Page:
Letters, January 4: Divided loyalties locally for Gordon Brown
Jan 4 2010 by Sarah Bull, Huddersfield Daily Examiner
BARRY Sheerman, Labour MP for Huddersfield, has called on Gordon Brown to resign.
But why? Was it for continuing the Conservative policy of failing to regulate the financial sector, wasting billions on the Trident missile system, the ongoing tragic farce of Iraq and Afghanistan, or even the Government’s pitiful action to address climate change?
No, it was none of these things. It was because the electorate doesn’t ‘love’ him.
In the Examiner he is quoted thus: “I think over the last two-and-a-half years he hasn’t shown that he can engage with the electorate.
“I think they respect him to a large degree but they have failed to fall in love with him. You need that mixture of love and respect.”
If the policies were right, if the economy wasn’t in such a mess, if we weren’t involved in dubious international conflicts, I am sure ‘the love and respect’ would be easier to come by than it is for Labour.
Barry is the archetypal loyalist usually, Blairite before Blair. In policy terms Gordon Brown and Tony Blair couldn’t have a better ally, but it seems that Labour has had a bit of a foul-up in the PR department and Gordon doesn’t smile convincingly enough so Barry is getting the knife out.
Of course, in the run-up to a General Election it is very convenient for Barry to distance himself from a very unpopular Prime Minister.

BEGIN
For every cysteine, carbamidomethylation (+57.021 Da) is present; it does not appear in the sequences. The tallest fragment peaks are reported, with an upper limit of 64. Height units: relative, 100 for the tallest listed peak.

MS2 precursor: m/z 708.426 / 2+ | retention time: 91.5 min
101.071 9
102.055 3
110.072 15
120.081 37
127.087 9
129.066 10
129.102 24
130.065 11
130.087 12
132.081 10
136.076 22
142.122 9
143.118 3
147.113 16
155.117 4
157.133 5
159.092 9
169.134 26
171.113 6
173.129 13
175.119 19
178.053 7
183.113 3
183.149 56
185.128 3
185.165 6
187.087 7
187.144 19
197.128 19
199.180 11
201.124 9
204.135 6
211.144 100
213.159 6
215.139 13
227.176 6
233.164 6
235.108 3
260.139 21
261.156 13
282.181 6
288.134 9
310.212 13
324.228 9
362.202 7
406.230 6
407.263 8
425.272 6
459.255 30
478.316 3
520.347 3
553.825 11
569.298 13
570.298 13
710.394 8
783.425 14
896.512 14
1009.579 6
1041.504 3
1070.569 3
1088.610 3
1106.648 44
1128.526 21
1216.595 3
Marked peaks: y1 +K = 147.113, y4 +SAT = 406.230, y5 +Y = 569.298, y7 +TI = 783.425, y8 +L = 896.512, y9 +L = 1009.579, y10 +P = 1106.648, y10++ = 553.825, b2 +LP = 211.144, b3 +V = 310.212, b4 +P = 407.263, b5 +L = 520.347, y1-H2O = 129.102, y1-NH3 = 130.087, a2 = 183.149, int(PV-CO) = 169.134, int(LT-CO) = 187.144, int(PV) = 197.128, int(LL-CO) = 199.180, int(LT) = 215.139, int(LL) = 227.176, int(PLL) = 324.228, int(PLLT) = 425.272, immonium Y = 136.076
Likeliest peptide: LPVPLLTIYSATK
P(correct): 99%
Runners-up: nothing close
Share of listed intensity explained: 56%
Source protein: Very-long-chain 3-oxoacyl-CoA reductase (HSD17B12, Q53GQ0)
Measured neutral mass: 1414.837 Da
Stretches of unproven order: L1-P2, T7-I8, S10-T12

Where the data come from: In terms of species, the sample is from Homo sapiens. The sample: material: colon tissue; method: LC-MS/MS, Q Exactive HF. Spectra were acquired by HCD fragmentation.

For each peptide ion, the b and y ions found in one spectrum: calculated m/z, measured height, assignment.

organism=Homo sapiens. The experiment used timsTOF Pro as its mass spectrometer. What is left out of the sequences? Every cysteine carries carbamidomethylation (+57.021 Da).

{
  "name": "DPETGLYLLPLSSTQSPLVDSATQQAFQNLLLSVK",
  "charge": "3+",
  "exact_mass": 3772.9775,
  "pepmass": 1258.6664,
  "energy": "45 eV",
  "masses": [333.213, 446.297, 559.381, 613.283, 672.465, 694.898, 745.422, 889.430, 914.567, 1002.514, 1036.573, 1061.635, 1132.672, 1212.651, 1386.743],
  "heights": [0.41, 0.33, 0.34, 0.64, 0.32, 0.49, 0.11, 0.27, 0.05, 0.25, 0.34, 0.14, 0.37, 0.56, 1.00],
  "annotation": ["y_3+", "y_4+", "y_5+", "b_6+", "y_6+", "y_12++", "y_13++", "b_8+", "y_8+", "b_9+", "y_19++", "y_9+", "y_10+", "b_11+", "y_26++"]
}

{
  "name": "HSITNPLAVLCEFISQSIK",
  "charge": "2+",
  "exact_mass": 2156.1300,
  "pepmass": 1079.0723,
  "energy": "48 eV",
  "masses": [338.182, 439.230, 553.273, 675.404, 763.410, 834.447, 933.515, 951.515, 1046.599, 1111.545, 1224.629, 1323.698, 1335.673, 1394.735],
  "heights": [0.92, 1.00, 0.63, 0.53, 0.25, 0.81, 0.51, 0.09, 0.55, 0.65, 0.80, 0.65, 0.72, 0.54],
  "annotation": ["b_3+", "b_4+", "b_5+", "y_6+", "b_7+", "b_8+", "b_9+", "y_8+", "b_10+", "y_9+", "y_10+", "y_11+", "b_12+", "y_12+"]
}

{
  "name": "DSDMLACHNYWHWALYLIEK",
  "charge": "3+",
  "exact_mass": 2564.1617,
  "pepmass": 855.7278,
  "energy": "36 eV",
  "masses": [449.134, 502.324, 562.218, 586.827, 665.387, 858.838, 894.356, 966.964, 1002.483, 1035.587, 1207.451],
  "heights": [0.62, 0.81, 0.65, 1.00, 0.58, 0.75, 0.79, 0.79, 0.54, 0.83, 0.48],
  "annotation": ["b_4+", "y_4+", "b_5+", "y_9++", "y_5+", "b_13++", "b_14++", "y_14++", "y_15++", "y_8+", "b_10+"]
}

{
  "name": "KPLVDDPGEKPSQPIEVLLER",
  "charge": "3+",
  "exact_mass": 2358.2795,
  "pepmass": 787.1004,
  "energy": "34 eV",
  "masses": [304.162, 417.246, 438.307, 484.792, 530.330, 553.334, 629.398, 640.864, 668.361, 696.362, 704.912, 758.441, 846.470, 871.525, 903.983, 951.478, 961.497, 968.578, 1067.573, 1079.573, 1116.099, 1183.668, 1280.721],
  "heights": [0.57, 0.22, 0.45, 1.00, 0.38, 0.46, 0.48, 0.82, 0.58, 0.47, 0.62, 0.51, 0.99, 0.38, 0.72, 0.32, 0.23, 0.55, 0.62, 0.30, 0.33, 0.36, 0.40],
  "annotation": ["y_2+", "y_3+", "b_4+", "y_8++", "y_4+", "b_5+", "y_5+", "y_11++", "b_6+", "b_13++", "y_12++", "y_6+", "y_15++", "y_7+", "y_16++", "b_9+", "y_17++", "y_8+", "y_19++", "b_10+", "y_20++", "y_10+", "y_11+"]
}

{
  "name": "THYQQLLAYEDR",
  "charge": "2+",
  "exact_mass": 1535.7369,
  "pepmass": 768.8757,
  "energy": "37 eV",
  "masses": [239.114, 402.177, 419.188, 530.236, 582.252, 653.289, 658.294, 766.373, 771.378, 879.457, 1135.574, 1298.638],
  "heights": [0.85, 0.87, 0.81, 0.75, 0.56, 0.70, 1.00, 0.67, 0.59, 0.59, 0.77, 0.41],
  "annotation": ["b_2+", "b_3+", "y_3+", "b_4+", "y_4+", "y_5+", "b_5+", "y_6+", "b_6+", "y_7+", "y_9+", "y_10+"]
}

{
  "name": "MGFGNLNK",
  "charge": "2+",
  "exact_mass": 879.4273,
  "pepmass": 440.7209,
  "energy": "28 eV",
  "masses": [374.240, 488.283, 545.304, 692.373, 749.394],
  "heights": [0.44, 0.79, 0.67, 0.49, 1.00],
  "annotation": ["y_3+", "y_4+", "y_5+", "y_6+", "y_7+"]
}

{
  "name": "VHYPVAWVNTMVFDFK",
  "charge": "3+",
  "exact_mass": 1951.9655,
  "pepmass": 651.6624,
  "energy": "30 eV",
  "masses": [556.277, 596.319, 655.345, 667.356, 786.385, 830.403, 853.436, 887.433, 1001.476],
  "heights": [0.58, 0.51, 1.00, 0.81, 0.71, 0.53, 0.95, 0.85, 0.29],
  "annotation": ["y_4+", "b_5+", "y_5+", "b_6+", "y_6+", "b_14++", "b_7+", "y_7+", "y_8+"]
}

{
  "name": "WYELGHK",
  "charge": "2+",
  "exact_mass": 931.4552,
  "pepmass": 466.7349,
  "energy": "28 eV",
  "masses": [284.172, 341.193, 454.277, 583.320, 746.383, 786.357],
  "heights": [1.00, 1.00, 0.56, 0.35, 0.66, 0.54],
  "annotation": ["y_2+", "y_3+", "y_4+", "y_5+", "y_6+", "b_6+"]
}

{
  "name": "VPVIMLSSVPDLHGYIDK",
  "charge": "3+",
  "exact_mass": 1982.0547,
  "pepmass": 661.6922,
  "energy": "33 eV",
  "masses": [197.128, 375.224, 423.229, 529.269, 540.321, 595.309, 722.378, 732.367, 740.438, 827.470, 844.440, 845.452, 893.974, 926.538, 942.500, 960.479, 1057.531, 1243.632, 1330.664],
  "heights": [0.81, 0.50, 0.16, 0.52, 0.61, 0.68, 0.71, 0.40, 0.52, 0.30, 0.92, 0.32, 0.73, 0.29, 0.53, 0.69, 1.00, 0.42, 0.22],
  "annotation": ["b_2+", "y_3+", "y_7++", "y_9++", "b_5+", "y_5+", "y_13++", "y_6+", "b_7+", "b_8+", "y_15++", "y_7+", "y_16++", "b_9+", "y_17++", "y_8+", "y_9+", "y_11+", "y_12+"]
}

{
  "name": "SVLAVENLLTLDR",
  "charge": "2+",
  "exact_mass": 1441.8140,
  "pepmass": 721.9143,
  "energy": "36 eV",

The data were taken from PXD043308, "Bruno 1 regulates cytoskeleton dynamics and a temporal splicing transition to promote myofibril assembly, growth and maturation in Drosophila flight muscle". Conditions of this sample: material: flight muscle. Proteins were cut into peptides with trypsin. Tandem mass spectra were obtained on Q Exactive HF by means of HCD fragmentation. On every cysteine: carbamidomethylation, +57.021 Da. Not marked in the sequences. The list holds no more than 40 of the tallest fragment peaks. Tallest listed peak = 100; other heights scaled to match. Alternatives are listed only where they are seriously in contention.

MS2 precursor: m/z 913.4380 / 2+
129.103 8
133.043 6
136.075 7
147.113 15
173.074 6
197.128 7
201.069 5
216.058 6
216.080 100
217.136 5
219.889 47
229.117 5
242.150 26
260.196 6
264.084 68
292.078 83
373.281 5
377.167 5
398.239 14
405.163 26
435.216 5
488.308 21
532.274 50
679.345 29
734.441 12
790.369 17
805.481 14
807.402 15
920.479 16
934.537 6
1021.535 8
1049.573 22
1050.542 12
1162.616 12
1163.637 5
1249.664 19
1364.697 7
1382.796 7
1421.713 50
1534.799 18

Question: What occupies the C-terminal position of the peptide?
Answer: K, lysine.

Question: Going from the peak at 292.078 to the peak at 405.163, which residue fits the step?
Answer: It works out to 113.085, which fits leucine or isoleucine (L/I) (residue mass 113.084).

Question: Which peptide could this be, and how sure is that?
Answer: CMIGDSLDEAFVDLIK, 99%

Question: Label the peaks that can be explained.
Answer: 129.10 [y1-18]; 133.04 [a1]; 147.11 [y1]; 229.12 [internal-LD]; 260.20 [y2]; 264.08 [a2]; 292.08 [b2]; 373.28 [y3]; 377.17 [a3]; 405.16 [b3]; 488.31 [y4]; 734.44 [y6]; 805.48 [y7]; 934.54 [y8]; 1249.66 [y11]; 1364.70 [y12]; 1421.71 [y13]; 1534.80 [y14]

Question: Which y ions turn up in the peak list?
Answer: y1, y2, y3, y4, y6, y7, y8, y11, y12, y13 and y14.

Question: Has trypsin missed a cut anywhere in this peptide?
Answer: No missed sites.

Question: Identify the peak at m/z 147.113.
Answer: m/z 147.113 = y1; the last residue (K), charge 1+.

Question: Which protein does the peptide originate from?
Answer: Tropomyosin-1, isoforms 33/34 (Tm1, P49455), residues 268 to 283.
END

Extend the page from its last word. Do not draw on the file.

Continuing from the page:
Given his lack of policy differences with Gordon Brown it could also be regarded as a bit cynical.
Clr Andrew Cooper
Green Party, Brockholes
Cats in a sack
THE Huddersfield Labour Party seems to be a little short of cheer and goodwill as we enter an election year.
In fact, reading reports in the Examiner (December 31), they appear like a group of cats in a sack, scratching and clawing at those nearest to them.
Barry Sheerman has clearly decided that Gordon Brown is an electoral liability while Clrs Khan and Jones are quick to state their undying loyalty towards their national leader.
There are conflicting claims about the mood of the local activists, but the position would seem to be that the local Labour Party is driven by unthinking tribalism – ‘my party right or wrong’ – with no care for what is best for their constituents, while Mr Sheerman seeks to position himself as a man of principle.
Of course, Clr Cooper, candidate for the Greens in Huddersfield, does rather prick Mr Sheerman’s ‘principled’ bubble with his point that our MP has consistently supported both Blair and Brown in the past and this is reinforced by the editorial box which indicates that Mr Sheerman’s conversion dates to June 2009.
From memory, this coincides with the growing realisation that David Cameron has, at last, succeeded in positioning the Conservatives as a very credible – indeed the only – alternative party of government.
It was, no doubt again coincidentally, also the time of the disastrous – for Labour – Euro elections which saw them hammered by all and sundry, including the dubious BNP.
Is Mr Sheerman’s conversion from party hack to ardent campaigner for immediate leadership change a genuine ‘Road to Damascus’ moment or the result of cynical political calculation? Answers on a ballot paper please.
I WAS rather puzzled to read in the middle of the recent bad weather that one of your correspondents, V Mallalieu, was surprised by newscasters and reporters referring to the current snowfalls as ‘adverse’ weather conditions.
Although V Mallalieu is correct in thinking that it is not out of the ordinary to have snow in December, does he or she actually know what the word ‘adverse’ actually means?
It means unfavourable or harmful. I would suggest that adverse is precisely what this awful weather was, judging by the carnage caused by the snow and freezing temperatures.
AN item in one daily newspaper last week told of the family of 16, with another on the way, with massive benefits of over £36,000 a year.